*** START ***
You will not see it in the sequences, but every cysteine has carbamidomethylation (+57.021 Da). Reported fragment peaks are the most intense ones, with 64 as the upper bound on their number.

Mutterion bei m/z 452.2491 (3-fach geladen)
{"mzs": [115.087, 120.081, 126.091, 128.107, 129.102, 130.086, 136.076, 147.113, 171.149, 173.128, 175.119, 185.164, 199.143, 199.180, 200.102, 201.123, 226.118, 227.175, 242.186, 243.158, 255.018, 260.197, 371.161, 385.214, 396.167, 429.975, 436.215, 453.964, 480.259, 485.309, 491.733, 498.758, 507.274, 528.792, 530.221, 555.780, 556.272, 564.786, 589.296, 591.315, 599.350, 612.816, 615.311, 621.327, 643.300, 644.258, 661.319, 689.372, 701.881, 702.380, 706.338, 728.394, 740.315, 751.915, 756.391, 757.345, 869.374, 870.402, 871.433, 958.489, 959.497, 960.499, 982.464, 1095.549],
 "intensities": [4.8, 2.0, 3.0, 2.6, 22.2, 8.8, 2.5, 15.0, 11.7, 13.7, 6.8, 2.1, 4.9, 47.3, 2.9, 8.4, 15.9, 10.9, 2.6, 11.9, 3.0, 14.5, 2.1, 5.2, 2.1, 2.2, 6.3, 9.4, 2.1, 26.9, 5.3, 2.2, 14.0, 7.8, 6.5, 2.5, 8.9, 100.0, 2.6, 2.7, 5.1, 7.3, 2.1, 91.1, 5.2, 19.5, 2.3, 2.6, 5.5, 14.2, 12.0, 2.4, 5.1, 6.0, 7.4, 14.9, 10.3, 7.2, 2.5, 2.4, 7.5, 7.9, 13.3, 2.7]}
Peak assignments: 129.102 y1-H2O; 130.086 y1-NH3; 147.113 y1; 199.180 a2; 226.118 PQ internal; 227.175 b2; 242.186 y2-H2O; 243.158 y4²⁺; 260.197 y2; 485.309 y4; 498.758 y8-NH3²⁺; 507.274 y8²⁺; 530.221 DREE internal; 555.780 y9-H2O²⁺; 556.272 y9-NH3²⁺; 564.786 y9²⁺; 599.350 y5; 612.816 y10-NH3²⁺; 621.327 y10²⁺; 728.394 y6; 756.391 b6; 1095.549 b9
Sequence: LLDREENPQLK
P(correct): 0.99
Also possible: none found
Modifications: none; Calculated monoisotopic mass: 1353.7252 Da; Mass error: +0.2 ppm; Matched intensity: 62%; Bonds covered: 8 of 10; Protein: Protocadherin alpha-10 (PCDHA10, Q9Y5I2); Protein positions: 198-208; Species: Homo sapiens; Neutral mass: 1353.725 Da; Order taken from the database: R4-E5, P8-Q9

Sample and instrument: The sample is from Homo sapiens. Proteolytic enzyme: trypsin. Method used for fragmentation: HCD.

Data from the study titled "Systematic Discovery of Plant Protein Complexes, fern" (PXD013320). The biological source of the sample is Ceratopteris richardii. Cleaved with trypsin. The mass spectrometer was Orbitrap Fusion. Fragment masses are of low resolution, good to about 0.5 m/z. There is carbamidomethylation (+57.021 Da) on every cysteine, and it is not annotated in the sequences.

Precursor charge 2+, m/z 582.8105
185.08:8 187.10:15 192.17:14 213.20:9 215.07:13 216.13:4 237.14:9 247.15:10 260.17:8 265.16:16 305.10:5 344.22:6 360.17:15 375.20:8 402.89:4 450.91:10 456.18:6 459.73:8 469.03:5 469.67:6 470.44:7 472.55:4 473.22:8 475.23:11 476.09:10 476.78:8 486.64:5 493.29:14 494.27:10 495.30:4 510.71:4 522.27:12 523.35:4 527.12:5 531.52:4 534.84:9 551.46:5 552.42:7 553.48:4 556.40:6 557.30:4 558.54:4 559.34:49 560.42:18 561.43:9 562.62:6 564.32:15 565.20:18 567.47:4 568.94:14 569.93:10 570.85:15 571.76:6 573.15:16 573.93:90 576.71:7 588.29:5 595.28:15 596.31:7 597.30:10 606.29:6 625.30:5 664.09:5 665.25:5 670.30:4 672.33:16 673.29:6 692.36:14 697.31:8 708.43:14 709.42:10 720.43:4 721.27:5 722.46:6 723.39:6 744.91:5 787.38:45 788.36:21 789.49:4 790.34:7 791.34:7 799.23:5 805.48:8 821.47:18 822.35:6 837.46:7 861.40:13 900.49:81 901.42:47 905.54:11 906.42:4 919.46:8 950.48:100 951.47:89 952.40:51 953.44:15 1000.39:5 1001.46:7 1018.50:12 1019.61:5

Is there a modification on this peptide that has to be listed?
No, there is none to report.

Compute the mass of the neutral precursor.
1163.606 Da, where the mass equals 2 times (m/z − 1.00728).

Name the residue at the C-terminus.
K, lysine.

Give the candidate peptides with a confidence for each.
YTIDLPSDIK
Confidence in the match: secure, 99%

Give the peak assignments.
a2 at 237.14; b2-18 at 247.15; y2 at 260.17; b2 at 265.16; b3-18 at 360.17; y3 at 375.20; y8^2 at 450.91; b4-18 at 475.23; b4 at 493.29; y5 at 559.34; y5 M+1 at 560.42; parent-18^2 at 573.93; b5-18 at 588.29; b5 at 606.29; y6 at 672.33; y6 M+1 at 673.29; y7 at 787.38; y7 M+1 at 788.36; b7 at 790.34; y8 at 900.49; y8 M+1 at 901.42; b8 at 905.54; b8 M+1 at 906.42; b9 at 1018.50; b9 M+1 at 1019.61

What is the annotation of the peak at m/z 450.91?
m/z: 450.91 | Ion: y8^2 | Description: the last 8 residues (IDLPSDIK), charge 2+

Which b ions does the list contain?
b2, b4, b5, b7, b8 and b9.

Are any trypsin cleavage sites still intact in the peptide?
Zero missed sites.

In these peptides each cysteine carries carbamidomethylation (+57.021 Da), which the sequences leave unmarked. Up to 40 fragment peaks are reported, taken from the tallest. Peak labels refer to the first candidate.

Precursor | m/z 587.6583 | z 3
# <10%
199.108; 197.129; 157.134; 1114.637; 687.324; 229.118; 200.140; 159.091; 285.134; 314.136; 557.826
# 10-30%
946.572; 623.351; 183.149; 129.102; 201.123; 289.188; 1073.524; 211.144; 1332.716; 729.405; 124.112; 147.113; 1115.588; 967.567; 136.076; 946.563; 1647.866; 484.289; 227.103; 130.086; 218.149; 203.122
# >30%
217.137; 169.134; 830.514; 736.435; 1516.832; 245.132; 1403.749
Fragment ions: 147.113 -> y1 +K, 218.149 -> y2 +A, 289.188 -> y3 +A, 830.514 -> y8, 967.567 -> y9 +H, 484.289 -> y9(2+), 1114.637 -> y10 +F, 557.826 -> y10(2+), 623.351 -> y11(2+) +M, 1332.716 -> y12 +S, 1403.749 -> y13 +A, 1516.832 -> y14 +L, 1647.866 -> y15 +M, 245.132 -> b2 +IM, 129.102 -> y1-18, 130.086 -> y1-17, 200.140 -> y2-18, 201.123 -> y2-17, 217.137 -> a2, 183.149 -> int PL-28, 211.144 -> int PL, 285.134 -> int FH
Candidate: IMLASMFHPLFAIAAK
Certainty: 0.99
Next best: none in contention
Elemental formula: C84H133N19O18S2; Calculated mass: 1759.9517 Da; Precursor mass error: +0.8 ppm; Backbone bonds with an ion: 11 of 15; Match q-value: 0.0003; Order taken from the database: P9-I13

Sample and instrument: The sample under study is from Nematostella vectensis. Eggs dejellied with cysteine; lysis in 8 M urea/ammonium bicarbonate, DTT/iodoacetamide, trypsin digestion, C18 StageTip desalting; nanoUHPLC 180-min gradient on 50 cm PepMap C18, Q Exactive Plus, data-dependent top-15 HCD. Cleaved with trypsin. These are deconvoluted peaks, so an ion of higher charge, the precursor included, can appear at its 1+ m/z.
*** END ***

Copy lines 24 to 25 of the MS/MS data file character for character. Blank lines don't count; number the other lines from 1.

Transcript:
a2 at 237.14; b2-18 at 247.15; y2 at 260.17; b2 at 265.16; b3-18 at 360.17; y3 at 375.20; y8^2 at 450.91; b4-18 at 475.23; b4 at 493.29; y5 at 559.34; y5 M+1 at 560.42; parent-18^2 at 573.93; b5-18 at 588.29; b5 at 606.29; y6 at 672.33; y6 M+1 at 673.29; y7 at 787.38; y7 M+1 at 788.36; b7 at 790.34; y8 at 900.49; y8 M+1 at 901.42; b8 at 905.54; b8 M+1 at 906.42; b9 at 1018.50; b9 M+1 at 1019.61

What is the annotation of the peak at m/z 450.91?